Let's Do The Lasker Stomp Again!

Let's Do The Lasker Stomp Again!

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It’s just a jump to the left. And then a step to the right. With your hands on your hips, you bring you knees in tight...Let’s do the time warp again!

That’s right! Once again I will take you down a time warp that pushes us back to the 1890s and 1904 (tip your hat to Tim Curry) and gives us a chance to beat the second world chess champion to a bloody pulp.


Tim Curry.

Yes, these are simultaneous exhibitions, and yes, he’s going to make some bad moves on purpose so we have a chance, but we won’t give him any mercy in return...none whatsoever!

If you haven’t looked at our first "stomp," then please check it out.


Lasker via Wikipedia. 

But I have a question: can the chess aficionados on play as well as Lasker’s opponents? After all, Lasker’s conquerors didn’t just beat him, they nuked the guy. This is your chance to see if the players of yore were better than the players of today.

I will also add this: When he did simultaneous exhibits in the U.S., Lasker would often play against extremely strong players. For example, Oscar Chajes was a very strong master and eventually was in the 2500-range. George Wainwright, whose rating was in the mid to high 2300s. John Barry, who (in 1904) was around 2400 (he was 2500 a few years earlier). Abraham Sussman (master strength). Walter Penn Shipley (around 2400 strength). Otto Roething (2300). Salomon Lipschutz (2500 to 2600). Walter Lovegrove (2550). Hermann Voigt (2400). Julius Finn (2400). Just to name a few!


Incredibly, the creator of jacks played chess. Errr...what? He didn’t create jacks? Sorry, forget I even mentioned it. But there is one thing I can say about Mr. Jacks: he is quite a good player.



Lasker knows he’s ready to be obliterated. Now all that’s left is Black to demonstrate the killing blows.




I haven’t been able to find an FM Carroll (that name was given on ChessBase), but I did find an F.C. Carroll, but he was quite weak. I think that Lasker gave his opponent a break by not playing 14.f5, which is extremely strong. Little did Lasker know that his opponent was going to demonstrate amazing tactical skills. In fact, this is my favorite game in these two “Stomp Lasker” articles.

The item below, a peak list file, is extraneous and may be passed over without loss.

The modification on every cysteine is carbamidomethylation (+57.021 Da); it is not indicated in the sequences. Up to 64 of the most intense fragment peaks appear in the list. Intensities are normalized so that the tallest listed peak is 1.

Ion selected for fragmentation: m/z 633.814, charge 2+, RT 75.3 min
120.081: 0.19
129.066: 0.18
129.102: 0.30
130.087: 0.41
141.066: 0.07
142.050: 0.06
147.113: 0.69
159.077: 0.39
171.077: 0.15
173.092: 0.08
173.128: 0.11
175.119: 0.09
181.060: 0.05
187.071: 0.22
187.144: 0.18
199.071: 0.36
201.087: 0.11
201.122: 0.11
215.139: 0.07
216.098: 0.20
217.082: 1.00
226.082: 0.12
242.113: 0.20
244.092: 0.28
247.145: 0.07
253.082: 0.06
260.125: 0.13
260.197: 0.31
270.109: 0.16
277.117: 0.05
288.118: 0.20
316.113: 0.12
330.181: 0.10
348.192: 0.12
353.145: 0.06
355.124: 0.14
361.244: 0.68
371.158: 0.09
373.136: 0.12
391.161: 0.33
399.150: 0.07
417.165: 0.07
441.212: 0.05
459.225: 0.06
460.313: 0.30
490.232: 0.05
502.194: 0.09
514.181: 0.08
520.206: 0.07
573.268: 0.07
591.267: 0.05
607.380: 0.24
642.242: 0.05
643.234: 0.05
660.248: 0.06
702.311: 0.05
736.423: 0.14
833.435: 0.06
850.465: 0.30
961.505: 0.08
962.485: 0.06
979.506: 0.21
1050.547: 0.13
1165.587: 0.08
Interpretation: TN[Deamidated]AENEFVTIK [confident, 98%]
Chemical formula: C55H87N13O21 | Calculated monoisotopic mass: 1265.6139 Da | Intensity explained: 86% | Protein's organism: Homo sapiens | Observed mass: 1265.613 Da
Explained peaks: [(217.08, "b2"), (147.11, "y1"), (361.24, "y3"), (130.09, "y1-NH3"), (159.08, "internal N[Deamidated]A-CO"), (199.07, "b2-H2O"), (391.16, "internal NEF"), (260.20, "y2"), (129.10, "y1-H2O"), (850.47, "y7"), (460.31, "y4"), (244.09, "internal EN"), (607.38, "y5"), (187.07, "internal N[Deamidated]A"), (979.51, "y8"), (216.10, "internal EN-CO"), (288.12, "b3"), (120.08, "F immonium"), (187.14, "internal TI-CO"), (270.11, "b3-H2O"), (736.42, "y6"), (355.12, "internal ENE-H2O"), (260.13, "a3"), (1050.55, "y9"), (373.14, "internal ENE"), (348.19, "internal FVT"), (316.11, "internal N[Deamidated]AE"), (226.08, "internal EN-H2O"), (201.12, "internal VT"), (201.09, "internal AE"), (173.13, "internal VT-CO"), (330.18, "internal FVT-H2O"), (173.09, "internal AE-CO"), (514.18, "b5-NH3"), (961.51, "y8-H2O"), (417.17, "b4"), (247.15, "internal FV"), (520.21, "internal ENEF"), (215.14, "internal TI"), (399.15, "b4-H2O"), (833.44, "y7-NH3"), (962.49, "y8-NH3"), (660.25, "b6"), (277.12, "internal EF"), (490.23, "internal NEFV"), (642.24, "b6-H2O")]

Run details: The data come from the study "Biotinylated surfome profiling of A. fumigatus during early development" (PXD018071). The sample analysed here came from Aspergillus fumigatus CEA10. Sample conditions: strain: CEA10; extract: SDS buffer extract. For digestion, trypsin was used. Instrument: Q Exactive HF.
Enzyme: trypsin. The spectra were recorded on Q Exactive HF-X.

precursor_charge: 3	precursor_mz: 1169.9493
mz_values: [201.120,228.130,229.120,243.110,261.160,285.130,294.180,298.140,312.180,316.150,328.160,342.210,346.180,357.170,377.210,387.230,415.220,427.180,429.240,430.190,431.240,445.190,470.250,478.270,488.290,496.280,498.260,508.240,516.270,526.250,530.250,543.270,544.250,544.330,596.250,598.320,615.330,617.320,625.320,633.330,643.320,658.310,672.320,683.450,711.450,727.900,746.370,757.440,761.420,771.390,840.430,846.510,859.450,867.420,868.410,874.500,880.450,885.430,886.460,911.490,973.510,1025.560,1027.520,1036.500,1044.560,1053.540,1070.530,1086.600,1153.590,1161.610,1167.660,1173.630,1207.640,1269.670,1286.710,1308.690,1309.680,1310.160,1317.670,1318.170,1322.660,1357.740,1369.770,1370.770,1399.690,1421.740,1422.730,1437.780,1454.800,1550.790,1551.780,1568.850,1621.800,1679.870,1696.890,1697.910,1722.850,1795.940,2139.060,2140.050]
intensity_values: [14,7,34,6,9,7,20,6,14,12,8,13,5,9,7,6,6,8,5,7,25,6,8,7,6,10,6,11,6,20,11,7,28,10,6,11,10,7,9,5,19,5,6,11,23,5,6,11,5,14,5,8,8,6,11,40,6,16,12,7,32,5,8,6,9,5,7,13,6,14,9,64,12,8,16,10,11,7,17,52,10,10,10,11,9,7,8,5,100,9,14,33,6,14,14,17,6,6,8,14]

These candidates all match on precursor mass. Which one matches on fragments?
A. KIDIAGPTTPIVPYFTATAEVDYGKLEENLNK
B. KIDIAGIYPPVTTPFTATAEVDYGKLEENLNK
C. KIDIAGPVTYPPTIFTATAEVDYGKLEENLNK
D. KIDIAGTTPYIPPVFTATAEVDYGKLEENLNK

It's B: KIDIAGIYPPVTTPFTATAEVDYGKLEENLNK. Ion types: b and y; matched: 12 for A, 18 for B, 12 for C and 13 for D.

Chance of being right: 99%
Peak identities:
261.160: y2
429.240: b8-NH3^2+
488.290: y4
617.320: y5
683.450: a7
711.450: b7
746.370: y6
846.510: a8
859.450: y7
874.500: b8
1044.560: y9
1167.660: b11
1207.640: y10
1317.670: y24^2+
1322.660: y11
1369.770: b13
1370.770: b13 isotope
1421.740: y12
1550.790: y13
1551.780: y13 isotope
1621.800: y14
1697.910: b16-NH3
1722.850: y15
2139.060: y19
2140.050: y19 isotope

It’s time for Black to lower the boom.



I wasn’t able to find anything about Gibberd, but it’s clear that he’s quite a good tactician.

Time to find some really cool stuff for Black.



This game was part of a 10-game simul in Moscow against fairly strong players. They ranged from 1800 to the high 2400s. Lasker won five, drew one, and lost four.

Take a blink and the game will be over.



This time Lasker didn’t have to be nice to his opponent since he fell into a book trap and never recovered. However, though this game was said to be on a U.S. tour (in ChessBase), other sources think it was in Paris, it’s also not a simul, and the name “Thillaye Chatard” is not a real name at all; instead it’s a consultation game played by a person named Chatard and another named Thillaye (thus Lasker was White playing two people as a team as Black).

This is clearly a job for our favorite chess historian, "batgirl," who most likely knows the truth concerning this very odd historic mixup.



If you don’t like violence, close your eyes.



Yet another unknown player who had serious tactical skills.


Tear down the wall!



White’s rating was around 2100, and in this game he looks far better than that!

You will need to be accurate.



Hartlaub’s rating was in the 2150-to-2200 range. Just like the previous game, White played like he was a chess god.

Flawless play by White and a magnificent finish.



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